An omnichannel marketing and sales engine. A CPG brand may want the online interactions of consumers to begin on its own website but to end at a retailer’s, where they can then purchase products. Through this type of D2C play, manufacturers can exert greater influence over how consumers engage online not just on their own site but also within a broader ecosystem that might include retailer sites and social-media networks. In this way, they can control the “zero moment of truth”—a term coined by Google to refer to the online research that consumers undertake before making a purchase. The Honest Company, for instance, offers subscriptions and sells products on Honest.com, but the site also has a “retail locator” helping consumers find stores that carry Honest products.

A sales driver. In choosing this role for a D2C site, a manufacturer is essentially deciding to become a retailer. At Keurig.com, for instance, coffee company Keurig offers a broad assortment of both brewing machines and coffee, a strong loyalty program, auto-delivery options, and a seamless reordering process. An e-commerce–enabled website can help a manufacturer to reduce its reliance on retailers and to hedge against disruptions in its retailer relationships. This is especially important in an environment where retailers are putting margin pressure on suppliers, weaker retailers are going out of business or being acquired, and all retailers view their consumer data and insights as competitive advantages and are therefore unlikely to share them with CPG manufacturers.

As Exhibit 1 shows, each of the roles requires different capabilities. Companies need to make clear decisions on trade-offs—in which areas do we need to be good and in which do we need to be great?—to avoid spreading their resources too thinly.

Typically, CPG manufacturers that choose the insights side don’t have the scale, brand equity, or financial resources to drive traffic to their own website. Companies that choose a sales engine tend to be single-brand organizations with very strong brand equity. That said, some CPG companies that ventured into D2C as a pure sales channel five or more years ago have rethought their approach—in part because of shifting consumer purchasing habits and the expense of driving traffic to D2C sites—and have gradually changed their websites to function more like insights engines.

Giving consumers a reason to visit again and again

Having settled on D2C’s role, a company must then determine what D2C model to adopt and what value the D2C site will offer consumers. Why should they visit the site? And after visiting once, why should they come back?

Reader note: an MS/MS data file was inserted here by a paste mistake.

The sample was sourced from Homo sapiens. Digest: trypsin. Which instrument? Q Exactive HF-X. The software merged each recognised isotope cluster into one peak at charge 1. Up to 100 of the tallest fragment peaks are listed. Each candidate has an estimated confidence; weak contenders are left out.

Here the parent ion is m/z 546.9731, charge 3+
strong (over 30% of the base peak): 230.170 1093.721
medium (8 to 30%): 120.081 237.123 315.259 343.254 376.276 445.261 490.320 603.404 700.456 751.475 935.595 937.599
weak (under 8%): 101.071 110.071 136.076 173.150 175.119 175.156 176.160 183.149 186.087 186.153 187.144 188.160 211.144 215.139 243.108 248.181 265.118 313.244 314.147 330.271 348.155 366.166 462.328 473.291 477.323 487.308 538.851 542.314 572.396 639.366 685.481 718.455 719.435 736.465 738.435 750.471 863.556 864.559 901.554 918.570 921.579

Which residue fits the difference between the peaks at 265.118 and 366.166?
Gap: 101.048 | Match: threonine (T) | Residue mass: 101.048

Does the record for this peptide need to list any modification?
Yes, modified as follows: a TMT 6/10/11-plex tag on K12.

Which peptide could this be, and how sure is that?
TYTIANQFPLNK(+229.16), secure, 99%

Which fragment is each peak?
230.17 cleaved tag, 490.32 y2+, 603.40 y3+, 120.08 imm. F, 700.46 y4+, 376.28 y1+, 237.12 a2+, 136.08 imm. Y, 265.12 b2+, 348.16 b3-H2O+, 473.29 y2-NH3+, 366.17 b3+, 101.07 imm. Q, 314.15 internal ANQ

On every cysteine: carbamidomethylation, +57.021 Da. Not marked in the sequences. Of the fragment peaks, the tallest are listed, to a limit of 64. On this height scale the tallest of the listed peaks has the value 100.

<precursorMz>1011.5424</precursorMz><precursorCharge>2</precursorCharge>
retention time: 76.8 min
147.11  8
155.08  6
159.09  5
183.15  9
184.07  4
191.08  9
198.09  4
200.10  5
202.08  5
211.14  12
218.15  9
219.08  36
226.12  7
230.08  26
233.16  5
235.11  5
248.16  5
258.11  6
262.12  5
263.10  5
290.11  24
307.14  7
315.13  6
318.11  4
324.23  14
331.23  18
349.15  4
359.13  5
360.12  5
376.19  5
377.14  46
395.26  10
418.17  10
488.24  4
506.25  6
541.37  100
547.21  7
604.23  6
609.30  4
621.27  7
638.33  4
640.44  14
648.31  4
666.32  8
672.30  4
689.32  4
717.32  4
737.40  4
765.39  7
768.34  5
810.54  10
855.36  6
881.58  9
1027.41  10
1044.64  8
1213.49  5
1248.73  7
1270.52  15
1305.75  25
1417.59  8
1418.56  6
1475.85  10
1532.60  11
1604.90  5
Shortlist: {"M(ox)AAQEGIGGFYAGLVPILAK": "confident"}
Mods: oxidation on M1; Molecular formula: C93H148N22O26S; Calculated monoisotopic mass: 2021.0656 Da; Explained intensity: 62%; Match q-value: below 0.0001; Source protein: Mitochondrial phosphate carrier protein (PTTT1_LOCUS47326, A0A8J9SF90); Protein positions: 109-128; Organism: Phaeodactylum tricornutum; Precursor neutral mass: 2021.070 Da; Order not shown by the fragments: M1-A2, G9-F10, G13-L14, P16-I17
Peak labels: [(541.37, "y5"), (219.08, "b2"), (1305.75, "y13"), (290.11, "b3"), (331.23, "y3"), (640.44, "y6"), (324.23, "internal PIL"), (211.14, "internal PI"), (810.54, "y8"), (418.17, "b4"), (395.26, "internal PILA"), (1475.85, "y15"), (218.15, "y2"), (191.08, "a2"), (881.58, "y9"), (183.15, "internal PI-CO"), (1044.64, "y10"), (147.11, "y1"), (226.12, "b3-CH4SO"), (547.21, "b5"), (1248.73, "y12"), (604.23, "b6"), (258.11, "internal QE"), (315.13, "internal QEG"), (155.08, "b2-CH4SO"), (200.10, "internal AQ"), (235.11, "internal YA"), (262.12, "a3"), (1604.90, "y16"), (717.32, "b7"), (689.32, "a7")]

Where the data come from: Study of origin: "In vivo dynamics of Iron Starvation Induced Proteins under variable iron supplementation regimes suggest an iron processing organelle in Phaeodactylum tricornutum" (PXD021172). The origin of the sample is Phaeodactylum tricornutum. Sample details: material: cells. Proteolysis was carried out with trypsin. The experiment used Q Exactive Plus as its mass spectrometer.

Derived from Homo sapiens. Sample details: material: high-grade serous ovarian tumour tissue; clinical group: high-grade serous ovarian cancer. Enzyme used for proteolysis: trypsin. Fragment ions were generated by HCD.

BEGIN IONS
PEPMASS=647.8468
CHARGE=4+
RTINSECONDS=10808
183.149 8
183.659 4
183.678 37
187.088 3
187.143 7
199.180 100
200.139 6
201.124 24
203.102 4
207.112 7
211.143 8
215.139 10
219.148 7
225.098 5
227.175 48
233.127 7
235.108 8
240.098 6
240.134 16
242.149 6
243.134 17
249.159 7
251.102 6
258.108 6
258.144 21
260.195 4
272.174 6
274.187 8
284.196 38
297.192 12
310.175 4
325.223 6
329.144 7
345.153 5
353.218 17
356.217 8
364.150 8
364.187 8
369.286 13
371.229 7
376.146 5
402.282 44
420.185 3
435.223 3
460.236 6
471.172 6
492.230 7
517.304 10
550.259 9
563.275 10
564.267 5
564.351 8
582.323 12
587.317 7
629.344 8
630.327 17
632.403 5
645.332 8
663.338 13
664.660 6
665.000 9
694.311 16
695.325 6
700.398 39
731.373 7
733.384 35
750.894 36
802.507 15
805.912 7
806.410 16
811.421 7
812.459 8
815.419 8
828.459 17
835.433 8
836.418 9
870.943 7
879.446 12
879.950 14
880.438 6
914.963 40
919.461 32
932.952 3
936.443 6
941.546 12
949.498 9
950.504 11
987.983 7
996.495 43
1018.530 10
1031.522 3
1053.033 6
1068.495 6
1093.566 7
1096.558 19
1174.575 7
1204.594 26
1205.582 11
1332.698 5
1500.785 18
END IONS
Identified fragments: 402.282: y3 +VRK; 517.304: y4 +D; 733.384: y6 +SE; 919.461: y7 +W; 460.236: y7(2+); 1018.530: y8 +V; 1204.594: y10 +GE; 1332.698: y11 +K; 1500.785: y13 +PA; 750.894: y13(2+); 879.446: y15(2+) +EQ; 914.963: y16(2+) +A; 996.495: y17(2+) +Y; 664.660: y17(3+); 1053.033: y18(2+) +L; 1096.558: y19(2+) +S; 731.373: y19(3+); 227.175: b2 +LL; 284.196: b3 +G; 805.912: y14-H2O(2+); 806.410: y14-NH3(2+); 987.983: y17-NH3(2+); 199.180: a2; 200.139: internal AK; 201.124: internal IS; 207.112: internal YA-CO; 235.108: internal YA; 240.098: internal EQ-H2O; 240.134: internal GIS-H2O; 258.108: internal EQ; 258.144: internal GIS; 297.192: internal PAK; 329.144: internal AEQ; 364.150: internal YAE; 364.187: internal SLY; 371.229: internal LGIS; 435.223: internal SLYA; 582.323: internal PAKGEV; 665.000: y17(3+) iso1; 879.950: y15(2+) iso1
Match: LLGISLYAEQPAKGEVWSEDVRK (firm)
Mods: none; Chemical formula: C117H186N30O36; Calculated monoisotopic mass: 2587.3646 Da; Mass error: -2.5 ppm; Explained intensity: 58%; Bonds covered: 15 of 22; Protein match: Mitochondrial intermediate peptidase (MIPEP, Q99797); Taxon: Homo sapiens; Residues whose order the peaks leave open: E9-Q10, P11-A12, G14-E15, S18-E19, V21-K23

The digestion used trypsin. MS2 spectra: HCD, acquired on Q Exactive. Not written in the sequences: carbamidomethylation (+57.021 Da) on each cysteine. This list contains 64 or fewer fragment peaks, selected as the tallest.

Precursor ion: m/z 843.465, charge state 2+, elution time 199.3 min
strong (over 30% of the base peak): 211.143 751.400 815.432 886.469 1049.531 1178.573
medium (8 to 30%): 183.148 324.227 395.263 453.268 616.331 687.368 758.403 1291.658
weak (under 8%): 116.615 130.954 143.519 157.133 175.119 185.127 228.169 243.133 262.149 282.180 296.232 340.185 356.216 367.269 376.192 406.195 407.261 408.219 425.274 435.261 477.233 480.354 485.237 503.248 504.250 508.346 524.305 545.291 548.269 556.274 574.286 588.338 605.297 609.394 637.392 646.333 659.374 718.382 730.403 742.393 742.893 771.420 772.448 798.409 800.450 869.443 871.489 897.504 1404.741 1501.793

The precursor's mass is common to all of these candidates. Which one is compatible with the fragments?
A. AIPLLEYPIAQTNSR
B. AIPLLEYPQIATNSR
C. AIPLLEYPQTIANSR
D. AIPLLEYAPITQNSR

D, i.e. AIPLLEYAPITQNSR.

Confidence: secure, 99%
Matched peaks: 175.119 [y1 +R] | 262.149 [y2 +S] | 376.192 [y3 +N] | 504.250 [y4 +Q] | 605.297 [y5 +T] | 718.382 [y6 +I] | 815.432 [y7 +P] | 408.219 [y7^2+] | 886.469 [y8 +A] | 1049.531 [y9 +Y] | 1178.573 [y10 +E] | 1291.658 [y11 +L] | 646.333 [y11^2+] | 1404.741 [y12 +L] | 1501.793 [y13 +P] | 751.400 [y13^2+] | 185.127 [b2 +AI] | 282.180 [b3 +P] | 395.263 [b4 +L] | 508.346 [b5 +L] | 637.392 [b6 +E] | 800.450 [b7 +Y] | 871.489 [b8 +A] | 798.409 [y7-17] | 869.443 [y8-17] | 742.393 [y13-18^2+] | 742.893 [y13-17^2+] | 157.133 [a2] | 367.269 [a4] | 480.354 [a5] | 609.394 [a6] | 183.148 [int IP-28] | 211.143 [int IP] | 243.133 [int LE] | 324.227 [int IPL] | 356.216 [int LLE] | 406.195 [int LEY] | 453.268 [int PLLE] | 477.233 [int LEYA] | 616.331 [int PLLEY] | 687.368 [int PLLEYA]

Companies that choose the same role for their D2C plays could opt for different D2C models. For instance, two manufacturers may both decide on a sales-driver role for their D2C sites. One manufacturer might opt for a subscription-based model; the other might offer the ability to customize or personalize certain products or brands. We’ve found that the choice of model doesn’t necessarily determine success or failure. Rather, what matters most is a clear and compelling consumer value proposition, or hook—a unique reason for consumers to visit the manufacturer’s D2C site rather than their favorite retailer’s website.

Time and again, CPG companies launch a D2C play without having first identified an unmet consumer need that the D2C site proposes to fulfill. These companies inevitably struggle to make the economics work, particularly for e-commerce sites; acquiring customers becomes prohibitively expensive, and retaining them quickly proves difficult. Therefore, setting a high bar on the consumer value proposition is paramount.

A broad and unique assortment—for instance, one that features exclusives, premium products, and personalization—can make for a distinctive consumer value proposition. A CPG manufacturer can pair assortment strategies with special services (such as a subscription service) to distinguish its D2C site from retailers’ sites, thereby attracting and retaining customers while also managing channel conflict.

Pricing, too, is an important element of the consumer value proposition. Prices on D2C sites shouldn’t be higher than retail prices; any premiums must be justified by some sort of value-added element—such as the convenience of a subscription or product personalization.

Making it happen: Build, partner, or buy?

Another hallmark of D2C success is agile execution and a mind-set bent on continuous improvement. Indeed, the most successful D2C players to date—such as Dollar Shave Club and NatureBox—operate more like technology companies than traditional CPG manufacturers. They take a rapid test-and-learn approach and are willing to “fail fast.” They make big investments in advanced analytics and use the results not just to personalize their offers but also to predict consumer needs. And they make careful decisions about whether to build D2C capabilities in-house, partner with one or more third parties, or make an acquisition (Exhibit 2).

Exhibit 2

png should cpg manufacturers ex